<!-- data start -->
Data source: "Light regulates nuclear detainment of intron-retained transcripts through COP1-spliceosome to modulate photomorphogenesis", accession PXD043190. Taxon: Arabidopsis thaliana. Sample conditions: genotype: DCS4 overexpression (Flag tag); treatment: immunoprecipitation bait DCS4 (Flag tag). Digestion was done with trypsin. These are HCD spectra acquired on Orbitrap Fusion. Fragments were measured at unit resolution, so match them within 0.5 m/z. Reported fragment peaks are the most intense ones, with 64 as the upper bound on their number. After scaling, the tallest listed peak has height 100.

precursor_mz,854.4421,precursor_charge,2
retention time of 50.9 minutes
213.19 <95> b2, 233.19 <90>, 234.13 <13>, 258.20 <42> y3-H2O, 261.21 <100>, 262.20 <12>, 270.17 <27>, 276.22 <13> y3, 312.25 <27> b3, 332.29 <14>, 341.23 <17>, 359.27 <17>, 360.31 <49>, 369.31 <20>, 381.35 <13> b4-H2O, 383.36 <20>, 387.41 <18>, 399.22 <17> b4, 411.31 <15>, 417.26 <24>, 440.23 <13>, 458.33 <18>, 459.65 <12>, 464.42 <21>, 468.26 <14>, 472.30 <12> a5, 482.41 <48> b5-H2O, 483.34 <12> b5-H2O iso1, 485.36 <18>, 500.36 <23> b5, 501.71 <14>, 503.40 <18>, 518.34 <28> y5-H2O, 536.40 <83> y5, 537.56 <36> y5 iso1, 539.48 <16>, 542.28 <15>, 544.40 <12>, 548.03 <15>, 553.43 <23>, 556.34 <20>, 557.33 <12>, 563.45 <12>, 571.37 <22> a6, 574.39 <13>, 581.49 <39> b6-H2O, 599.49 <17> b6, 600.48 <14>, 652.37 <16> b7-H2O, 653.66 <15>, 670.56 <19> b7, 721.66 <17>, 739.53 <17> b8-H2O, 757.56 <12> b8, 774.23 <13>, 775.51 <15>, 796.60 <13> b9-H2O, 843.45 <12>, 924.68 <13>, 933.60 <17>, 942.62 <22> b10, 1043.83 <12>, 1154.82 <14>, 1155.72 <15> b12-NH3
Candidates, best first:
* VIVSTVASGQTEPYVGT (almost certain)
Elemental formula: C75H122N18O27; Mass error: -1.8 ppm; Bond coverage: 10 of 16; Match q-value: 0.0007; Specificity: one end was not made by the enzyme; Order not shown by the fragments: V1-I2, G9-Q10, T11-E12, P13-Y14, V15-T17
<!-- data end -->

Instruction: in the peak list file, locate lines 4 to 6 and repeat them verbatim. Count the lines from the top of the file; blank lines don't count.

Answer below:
213.19 <95> b2, 233.19 <90>, 234.13 <13>, 258.20 <42> y3-H2O, 261.21 <100>, 262.20 <12>, 270.17 <27>, 276.22 <13> y3, 312.25 <27> b3, 332.29 <14>, 341.23 <17>, 359.27 <17>, 360.31 <49>, 369.31 <20>, 381.35 <13> b4-H2O, 383.36 <20>, 387.41 <18>, 399.22 <17> b4, 411.31 <15>, 417.26 <24>, 440.23 <13>, 458.33 <18>, 459.65 <12>, 464.42 <21>, 468.26 <14>, 472.30 <12> a5, 482.41 <48> b5-H2O, 483.34 <12> b5-H2O iso1, 485.36 <18>, 500.36 <23> b5, 501.71 <14>, 503.40 <18>, 518.34 <28> y5-H2O, 536.40 <83> y5, 537.56 <36> y5 iso1, 539.48 <16>, 542.28 <15>, 544.40 <12>, 548.03 <15>, 553.43 <23>, 556.34 <20>, 557.33 <12>, 563.45 <12>, 571.37 <22> a6, 574.39 <13>, 581.49 <39> b6-H2O, 599.49 <17> b6, 600.48 <14>, 652.37 <16> b7-H2O, 653.66 <15>, 670.56 <19> b7, 721.66 <17>, 739.53 <17> b8-H2O, 757.56 <12> b8, 774.23 <13>, 775.51 <15>, 796.60 <13> b9-H2O, 843.45 <12>, 924.68 <13>, 933.60 <17>, 942.62 <22> b10, 1043.83 <12>, 1154.82 <14>, 1155.72 <15> b12-NH3
Candidates, best first:
* VIVSTVASGQTEPYVGT (almost certain)